TW/CW: Body Dysmorphia, Eating Disorders, Trauma
This article contains explicit mentions of harmful behaviour.
Please consult the resources under the article if you or anyone you know is struggling with an eating disorder.
Seeing anonymous confessions about body dysmorphia or the fear of eventually falling victim to disordered eating, and not doing anything about it hurts more than dabbling in the pain of my past ever could.
Is this who I really am? The short answer is no. The disgust, the disappointment, and the cringe that comes with ED realisations is an insight into normalcy. Your mind is a field under occupation — feels as though no longer yours, but you yearn for the eventual independence. The enemy has planted its poisonous seeds, but it is not you. Rationality itself seems to be rationed at times like these. But how can you reflect on the situation that has been so imperceptibly inflicted on you, without spiralling into self-blame?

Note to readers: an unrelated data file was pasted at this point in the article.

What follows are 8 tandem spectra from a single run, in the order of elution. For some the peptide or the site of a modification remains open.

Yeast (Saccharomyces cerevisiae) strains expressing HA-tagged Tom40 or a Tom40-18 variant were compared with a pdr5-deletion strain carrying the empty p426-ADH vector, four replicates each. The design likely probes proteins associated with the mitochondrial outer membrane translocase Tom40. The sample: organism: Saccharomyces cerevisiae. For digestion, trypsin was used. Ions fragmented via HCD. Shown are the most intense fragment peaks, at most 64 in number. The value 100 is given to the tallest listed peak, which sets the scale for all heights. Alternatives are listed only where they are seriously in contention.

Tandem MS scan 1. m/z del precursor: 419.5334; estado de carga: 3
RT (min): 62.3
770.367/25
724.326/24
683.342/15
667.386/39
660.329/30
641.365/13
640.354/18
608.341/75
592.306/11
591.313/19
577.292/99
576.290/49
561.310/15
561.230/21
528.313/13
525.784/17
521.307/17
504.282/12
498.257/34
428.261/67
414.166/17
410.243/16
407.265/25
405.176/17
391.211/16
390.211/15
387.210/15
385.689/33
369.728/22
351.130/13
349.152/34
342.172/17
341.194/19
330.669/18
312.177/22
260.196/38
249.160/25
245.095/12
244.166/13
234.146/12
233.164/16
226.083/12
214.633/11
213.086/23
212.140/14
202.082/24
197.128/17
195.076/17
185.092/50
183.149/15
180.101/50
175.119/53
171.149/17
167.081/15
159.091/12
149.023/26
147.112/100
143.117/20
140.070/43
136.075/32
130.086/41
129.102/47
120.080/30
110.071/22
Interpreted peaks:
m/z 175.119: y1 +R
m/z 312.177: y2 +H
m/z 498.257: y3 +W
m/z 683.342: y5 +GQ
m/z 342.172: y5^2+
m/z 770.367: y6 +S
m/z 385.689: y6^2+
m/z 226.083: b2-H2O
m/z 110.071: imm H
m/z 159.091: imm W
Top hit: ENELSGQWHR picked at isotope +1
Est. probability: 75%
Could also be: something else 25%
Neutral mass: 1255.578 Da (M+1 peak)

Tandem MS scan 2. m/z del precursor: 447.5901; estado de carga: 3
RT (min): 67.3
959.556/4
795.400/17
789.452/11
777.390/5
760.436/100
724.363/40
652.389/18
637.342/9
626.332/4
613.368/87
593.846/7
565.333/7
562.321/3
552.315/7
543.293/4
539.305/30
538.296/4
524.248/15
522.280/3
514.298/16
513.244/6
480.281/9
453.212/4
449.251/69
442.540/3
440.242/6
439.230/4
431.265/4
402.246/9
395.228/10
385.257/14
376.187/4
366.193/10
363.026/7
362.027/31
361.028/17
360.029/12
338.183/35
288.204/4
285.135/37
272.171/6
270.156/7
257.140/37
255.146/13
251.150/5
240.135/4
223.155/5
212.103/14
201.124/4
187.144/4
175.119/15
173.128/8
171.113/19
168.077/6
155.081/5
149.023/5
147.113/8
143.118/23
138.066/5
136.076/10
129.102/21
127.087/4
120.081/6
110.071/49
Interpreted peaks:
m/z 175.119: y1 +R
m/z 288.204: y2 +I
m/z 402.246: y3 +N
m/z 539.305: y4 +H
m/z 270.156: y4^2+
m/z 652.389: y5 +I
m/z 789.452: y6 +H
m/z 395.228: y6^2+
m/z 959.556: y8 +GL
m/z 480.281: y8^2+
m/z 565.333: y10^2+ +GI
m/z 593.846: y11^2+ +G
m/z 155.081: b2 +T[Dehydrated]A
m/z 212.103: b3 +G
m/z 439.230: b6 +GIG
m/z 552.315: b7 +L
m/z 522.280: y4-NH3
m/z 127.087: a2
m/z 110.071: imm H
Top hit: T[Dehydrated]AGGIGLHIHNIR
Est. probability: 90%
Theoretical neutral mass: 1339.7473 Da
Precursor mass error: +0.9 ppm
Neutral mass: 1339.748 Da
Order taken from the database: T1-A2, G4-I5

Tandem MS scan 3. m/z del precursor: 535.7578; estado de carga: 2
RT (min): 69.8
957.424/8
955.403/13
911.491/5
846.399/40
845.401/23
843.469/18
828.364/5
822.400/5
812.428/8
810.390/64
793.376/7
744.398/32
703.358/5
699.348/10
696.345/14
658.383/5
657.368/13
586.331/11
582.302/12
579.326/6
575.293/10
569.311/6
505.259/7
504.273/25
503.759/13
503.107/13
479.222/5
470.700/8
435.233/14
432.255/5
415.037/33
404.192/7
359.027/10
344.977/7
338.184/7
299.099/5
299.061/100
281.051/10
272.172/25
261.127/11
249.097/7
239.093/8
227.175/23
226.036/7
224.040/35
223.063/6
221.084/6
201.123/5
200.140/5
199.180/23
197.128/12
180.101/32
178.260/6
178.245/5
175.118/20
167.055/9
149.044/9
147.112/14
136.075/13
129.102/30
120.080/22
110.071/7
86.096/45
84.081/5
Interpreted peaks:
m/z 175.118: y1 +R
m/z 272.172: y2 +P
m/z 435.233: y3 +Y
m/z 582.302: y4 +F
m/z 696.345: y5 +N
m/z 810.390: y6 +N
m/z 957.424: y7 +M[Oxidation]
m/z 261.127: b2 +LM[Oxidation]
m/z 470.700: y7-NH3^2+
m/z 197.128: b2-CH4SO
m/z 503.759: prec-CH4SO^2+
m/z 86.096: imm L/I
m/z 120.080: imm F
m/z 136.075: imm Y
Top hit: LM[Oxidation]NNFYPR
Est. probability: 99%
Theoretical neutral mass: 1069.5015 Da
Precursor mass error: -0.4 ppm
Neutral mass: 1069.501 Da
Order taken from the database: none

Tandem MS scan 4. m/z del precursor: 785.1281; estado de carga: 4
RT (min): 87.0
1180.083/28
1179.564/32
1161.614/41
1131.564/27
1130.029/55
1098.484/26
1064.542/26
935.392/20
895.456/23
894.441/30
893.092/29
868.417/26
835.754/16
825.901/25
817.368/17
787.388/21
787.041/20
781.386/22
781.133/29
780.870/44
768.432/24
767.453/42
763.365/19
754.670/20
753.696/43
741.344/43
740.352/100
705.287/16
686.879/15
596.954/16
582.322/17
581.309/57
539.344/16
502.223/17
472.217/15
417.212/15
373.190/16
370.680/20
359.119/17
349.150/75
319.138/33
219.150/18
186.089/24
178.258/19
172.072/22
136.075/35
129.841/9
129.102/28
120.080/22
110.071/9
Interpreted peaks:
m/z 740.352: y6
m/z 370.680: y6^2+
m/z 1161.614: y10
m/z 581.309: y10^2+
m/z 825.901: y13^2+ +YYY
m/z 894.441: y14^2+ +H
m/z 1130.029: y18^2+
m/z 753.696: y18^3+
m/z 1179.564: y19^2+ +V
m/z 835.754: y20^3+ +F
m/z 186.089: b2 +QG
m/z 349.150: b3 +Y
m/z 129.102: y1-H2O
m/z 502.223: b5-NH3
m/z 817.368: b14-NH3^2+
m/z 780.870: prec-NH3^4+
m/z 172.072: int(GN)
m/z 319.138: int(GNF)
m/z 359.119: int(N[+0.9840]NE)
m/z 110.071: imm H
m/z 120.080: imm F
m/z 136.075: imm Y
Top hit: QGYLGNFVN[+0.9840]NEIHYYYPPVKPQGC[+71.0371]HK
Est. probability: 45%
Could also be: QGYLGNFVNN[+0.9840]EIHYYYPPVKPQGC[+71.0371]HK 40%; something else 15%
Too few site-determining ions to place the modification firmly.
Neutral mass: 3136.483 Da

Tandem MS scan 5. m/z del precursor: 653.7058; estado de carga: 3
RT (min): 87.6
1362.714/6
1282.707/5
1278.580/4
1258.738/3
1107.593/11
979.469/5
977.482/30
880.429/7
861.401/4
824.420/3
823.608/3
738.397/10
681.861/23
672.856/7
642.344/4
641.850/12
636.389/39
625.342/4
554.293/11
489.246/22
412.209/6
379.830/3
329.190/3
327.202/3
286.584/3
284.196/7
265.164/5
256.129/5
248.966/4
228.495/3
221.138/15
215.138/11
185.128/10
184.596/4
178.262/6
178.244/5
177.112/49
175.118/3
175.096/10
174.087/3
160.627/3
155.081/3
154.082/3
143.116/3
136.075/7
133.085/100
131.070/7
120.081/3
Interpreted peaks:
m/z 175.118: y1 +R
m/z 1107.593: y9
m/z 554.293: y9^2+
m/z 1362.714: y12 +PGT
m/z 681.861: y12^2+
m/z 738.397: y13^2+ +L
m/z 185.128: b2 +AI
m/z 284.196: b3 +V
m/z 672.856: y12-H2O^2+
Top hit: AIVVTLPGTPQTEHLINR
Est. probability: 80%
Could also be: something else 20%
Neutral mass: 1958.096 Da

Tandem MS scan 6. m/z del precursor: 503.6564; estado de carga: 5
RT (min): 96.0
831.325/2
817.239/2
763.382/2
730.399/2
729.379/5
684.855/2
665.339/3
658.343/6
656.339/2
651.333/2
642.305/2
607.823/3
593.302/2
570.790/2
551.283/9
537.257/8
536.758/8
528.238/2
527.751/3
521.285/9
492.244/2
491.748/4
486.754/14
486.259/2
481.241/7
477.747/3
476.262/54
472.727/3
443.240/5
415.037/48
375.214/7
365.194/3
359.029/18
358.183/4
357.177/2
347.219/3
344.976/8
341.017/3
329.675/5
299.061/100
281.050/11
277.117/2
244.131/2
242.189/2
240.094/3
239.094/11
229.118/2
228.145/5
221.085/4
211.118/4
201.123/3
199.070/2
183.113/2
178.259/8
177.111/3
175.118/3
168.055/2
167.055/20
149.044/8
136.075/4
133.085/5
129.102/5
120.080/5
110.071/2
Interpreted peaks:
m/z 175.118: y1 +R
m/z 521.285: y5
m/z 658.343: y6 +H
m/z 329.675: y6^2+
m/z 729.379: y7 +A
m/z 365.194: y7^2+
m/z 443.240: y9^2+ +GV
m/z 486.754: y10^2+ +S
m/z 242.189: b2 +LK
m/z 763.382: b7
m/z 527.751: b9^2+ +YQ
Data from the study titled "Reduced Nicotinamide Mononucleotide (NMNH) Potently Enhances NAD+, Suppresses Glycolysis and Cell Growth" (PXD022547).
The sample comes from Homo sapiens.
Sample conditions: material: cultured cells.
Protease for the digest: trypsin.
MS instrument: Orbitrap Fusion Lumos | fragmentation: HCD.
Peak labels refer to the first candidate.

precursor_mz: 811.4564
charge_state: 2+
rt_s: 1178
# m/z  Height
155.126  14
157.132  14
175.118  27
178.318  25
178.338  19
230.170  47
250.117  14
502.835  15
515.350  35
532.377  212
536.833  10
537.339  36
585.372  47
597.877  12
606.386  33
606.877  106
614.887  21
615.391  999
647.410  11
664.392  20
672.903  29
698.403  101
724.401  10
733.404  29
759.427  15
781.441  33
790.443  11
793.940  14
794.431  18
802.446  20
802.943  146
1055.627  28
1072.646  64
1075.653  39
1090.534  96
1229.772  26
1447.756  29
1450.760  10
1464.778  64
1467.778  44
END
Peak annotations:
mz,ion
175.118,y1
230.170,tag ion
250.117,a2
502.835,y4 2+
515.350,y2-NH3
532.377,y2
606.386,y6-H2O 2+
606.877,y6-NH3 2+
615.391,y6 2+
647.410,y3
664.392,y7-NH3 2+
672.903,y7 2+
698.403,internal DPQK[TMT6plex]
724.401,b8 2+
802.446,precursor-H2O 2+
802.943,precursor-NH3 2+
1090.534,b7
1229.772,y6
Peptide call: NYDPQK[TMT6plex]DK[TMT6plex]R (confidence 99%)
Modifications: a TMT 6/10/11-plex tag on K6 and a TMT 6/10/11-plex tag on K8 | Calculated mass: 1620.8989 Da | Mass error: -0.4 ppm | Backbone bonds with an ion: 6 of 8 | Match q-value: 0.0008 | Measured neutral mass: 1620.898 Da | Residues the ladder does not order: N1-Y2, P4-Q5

There is a common misconception which aligns eating disorders with contempt for food. In reality, the fixation mostly has its source in our love for it; love which, unfortunately, does not agree with the feelings that come with body dysmorphia. And so we succumb to the latter, ignore the former — we become more restrictive, find justifications for saying goodbye to things. In an attempt to hide from the constant bombardment with questions, my younger self took refuge in supposedly healthy diets. The freedom that came with having to cook for myself in a carnivorous household allowed me to wean myself off food that my paranoid tastes perceived as fattening. Not long until food was off the table almost completely — and two crackers had to suffice for lunch — even teachers made me into a joke. Me and my “bird food” were the best comedy of them all. I began creating rituals, restrictions, and rules for food, heaven forbid I should ever enjoy it.